With Wednesday’s 4% decline, the S&P 500 is down 17.5% year-to-date and 18.36% from its 52-week high, meaning the door of the bear market is being knocked on.
Unfortunately, rough market environments have ways of inducing the worst in investors. As in there’s a lot of selling low going on these days. Obviously, buying low and selling high is always easier said than done, but selling amid vicious declines is a preventable offense.
First, some caveats. Investors that are sitting on gains accumulated last year are right to consider trimming those positions with equities tumbling on a seemingly daily basis, but that doesn’t mean abandon the market outright. Second, jittery market participants need to remember that assets don’t move up in straight-line fashion. That is to say there will be bumps along the way.
Finally, investors that sell at or around market troughs ultimately regret that decision. Some new data points indicate recent sellers, despite stocks careening lower, already regret equity sales.
Important Survey Tidbits
A recent MagnifyMoney – a unit of LendingTree – survey indicates investors have been particularly sensitive to headline events over the past year. Whether it’s the coronavirus pandemic, geopolitical tensions, goings on at the Supreme Court or interest rate tightening, some investors have been quick to push the “sell” button.
The survey says 38% of investors have pulled money from stocks over the past year and a comparable percentage – 40% to be precise – regret doing so.
“Those numbers are a classic example of what this survey is about. It’s perfectly rational to react to these types of declines by wanting to get out of the market and cut your losses,” according to MagnifyMoney. “However, for most of us — those in it for the long haul, aiming to build wealth through the stock market in hopes of perhaps retiring or owning a home someday — it’s best to hang in there. As hard as it may be, it’s likely the best move for your financial future.”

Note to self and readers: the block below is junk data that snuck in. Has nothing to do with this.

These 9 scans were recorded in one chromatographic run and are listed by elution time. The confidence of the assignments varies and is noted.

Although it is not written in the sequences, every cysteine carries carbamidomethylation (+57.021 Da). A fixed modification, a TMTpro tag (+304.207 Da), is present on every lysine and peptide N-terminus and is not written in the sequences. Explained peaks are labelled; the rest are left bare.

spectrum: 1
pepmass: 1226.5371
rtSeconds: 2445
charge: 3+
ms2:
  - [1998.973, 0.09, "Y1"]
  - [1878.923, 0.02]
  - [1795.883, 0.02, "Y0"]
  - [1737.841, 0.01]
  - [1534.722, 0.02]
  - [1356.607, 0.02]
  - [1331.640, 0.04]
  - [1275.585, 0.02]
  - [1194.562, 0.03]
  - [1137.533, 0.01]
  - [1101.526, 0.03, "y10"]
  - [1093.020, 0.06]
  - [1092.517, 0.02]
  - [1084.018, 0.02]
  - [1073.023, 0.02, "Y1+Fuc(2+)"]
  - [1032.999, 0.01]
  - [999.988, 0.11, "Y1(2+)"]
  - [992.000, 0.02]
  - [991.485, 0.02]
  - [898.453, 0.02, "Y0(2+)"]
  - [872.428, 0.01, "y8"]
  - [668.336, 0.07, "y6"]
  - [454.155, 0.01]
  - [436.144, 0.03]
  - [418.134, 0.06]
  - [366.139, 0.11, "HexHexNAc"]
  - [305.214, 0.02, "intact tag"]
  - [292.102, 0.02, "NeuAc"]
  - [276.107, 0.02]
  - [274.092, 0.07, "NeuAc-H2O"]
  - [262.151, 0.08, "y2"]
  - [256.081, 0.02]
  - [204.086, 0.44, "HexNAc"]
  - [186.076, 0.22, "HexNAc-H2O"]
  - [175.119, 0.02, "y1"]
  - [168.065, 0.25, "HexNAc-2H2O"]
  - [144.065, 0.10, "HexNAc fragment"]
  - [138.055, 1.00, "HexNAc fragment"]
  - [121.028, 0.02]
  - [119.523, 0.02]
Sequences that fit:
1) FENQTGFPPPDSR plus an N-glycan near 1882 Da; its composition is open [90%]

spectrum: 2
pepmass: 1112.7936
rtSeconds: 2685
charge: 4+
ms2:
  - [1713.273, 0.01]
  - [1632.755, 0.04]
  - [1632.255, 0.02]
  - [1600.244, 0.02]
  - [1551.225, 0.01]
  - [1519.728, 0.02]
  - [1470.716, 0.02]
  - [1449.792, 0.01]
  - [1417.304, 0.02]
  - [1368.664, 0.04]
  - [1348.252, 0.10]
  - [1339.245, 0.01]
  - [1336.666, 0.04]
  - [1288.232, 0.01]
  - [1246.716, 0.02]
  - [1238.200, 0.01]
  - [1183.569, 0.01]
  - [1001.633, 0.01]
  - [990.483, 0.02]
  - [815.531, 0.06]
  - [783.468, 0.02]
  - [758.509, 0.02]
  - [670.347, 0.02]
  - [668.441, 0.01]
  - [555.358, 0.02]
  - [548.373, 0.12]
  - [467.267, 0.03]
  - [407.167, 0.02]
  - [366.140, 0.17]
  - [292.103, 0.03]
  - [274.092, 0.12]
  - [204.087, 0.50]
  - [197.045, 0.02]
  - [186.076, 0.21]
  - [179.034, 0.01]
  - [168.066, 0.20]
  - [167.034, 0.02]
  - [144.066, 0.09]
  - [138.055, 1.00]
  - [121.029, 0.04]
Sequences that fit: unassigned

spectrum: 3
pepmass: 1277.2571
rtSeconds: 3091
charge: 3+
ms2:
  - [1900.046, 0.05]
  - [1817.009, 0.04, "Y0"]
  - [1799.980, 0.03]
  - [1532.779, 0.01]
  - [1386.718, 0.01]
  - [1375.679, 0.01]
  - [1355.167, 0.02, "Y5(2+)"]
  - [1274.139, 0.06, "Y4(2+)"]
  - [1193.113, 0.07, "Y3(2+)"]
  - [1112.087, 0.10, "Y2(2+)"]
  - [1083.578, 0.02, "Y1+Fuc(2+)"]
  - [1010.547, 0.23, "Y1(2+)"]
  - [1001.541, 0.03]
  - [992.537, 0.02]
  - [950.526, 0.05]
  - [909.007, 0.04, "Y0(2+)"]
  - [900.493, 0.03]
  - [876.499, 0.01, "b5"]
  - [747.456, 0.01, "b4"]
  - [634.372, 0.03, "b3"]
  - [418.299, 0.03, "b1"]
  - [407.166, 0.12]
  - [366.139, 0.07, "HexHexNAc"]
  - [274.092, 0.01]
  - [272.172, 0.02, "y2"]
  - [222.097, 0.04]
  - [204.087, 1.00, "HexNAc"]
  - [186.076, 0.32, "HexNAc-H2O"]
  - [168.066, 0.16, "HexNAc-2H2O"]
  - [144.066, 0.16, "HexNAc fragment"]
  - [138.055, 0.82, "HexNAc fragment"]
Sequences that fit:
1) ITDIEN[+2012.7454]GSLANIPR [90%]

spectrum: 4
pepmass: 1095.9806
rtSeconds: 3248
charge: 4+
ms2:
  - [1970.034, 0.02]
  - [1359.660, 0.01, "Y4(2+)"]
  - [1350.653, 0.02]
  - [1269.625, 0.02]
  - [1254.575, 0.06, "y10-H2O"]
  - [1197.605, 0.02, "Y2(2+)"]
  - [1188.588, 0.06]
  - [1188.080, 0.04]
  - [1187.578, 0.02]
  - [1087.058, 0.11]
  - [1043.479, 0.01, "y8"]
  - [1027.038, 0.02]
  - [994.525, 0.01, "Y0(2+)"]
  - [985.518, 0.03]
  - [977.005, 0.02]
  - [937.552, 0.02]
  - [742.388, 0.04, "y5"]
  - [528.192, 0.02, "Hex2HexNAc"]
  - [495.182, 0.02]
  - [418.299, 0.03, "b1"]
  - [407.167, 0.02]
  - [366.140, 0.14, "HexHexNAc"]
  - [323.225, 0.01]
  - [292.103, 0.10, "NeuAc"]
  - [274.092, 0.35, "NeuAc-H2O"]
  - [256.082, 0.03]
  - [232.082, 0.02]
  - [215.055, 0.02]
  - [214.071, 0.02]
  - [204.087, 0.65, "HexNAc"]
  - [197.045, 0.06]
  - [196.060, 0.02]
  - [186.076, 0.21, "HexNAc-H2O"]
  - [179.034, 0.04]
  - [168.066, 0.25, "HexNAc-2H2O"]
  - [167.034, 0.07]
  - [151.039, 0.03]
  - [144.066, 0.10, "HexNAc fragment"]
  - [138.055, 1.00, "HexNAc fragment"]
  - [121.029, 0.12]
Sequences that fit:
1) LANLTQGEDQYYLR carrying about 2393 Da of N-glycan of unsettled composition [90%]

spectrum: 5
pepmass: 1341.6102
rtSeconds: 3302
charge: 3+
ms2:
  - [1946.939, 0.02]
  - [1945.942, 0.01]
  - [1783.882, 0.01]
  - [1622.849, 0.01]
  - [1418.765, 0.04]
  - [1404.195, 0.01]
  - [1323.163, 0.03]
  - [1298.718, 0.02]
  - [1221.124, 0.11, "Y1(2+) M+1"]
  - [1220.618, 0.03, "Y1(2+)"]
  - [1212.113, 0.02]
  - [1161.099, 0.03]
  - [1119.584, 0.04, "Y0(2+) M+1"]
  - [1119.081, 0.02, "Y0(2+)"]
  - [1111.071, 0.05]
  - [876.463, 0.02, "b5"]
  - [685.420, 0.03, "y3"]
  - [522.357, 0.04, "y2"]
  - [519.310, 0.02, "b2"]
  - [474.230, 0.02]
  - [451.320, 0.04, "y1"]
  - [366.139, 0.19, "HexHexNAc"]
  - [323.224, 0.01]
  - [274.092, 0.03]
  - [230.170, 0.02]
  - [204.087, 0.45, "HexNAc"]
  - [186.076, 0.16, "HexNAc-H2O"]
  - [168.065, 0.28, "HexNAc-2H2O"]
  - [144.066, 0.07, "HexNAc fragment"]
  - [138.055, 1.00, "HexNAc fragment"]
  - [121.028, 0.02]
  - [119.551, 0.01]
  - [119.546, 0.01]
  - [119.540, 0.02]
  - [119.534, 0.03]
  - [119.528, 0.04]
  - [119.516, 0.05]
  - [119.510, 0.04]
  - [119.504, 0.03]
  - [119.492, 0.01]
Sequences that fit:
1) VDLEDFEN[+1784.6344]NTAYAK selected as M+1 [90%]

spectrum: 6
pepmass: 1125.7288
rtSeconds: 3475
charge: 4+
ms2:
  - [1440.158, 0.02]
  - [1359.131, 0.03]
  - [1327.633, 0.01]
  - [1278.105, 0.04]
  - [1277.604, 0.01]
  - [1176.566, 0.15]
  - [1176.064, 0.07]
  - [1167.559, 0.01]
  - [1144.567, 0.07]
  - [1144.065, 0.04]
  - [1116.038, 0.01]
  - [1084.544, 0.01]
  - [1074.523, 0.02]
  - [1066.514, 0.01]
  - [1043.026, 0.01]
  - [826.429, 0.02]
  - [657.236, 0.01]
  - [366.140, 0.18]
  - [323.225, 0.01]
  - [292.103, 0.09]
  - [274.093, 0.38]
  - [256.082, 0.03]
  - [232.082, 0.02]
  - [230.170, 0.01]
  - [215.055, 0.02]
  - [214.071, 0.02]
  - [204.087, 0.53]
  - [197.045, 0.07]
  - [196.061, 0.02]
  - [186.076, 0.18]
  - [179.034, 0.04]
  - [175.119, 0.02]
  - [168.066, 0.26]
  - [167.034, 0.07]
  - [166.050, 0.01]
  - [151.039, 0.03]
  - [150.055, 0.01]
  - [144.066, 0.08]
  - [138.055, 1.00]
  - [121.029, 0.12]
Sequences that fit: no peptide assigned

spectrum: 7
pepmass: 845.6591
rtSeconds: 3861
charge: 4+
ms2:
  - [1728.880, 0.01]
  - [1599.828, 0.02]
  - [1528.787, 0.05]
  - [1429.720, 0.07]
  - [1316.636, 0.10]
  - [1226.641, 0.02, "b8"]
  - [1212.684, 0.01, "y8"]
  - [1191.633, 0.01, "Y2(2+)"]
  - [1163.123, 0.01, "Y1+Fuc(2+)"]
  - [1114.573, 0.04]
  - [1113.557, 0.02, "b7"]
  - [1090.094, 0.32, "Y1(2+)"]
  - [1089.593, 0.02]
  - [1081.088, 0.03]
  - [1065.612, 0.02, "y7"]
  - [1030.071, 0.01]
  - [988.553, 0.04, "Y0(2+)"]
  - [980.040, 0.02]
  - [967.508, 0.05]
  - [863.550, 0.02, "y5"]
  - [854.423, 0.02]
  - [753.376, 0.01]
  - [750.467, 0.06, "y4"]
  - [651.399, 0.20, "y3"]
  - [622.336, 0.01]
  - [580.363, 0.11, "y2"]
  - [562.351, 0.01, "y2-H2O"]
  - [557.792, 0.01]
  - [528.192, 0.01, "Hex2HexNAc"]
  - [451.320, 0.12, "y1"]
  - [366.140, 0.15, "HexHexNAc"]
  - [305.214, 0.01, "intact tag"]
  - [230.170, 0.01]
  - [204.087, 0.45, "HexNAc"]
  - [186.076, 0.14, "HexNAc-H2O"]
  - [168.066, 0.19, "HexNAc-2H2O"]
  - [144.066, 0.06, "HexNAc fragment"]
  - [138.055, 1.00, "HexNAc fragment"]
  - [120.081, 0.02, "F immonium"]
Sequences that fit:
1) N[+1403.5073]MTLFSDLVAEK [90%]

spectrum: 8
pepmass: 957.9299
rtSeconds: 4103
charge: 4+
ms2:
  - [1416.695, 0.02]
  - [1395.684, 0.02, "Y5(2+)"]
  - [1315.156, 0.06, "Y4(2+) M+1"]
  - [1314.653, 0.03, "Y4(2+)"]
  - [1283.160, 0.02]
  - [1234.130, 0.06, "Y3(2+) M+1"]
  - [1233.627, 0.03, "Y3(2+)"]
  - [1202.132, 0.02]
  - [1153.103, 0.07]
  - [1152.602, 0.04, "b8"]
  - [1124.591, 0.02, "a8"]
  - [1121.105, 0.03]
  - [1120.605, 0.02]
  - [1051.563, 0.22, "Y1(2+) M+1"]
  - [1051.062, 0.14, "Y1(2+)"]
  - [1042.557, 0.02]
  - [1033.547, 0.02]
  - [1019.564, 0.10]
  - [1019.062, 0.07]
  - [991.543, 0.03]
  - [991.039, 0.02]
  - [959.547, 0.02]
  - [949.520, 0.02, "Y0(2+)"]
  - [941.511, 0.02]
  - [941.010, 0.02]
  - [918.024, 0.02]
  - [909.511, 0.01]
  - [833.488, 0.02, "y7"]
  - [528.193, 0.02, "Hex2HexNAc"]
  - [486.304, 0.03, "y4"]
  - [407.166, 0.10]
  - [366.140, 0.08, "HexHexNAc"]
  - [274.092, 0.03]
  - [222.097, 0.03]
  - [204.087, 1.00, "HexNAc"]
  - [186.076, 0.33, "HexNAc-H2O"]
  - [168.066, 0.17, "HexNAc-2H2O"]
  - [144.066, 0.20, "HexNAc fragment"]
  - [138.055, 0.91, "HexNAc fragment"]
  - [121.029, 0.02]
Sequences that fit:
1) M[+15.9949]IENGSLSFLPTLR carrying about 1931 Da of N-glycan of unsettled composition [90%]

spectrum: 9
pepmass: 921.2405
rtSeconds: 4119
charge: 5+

Making matters worse are the demographic trends in the aforementioned selling data. Of the aforementioned 38% that yanked money from the market in recent months “Gen Zers (67%), millennials (57%) and men (49%) were most likely to take out money.”
Forget the gender part of those statistics. What’s alarming is that younger investors with the benefit of the most precious commodity – time – are leaving the market at exactly the wrong time.
“This is troubling, as time is an enormously powerful asset in investing. Gen Z and millennial investors have decades ahead of them to let compound interest work its magic and ride out the market’s ups and downs. While markets are inherently volatile, they tend to rise over the long term. However, by panicking and pulling money out of the market during a downturn when they’re young, these investors risk missing future upswings in the market, potentially costing themselves thousands of dollars in lost funds over the years,” adds MagnifyMoney.
Investors Need to Drown Out the Noise
In investing, ignorance isn’t bliss, but paralysis by analysis is a real condition. That is to say, investors can consume too much news and, as a result, make regrettable decisions. The survey says that scenario is playing out today.
“Seven in 10 Americans say world news and current events have factored into their financial decisions or money management choices. Those with annual household incomes of $50,000 to $74,999 (80%), Democrats (77%), investors (77%) and millennials (76%) are most likely to say so,” concludes MagnifyMoney.
Interestingly, the survey indicates investors’ priorities need some adjusting when it comes to the news they use to implement investment decisions. Just 3% say they focus on earnings reports, but nearly four times as many say climate change directs their decisions to sell stocks. Additionally, more than two years past the arrival of the coronavirus pandemic, 51% of those polled by MagnifyMoney say COVID-19 headlines direct their sell decisions. That’s more than quadruple the percentage that say Federal Reserve policy informs their decisions to sell or leave the market. Indeed, these behaviors need to change.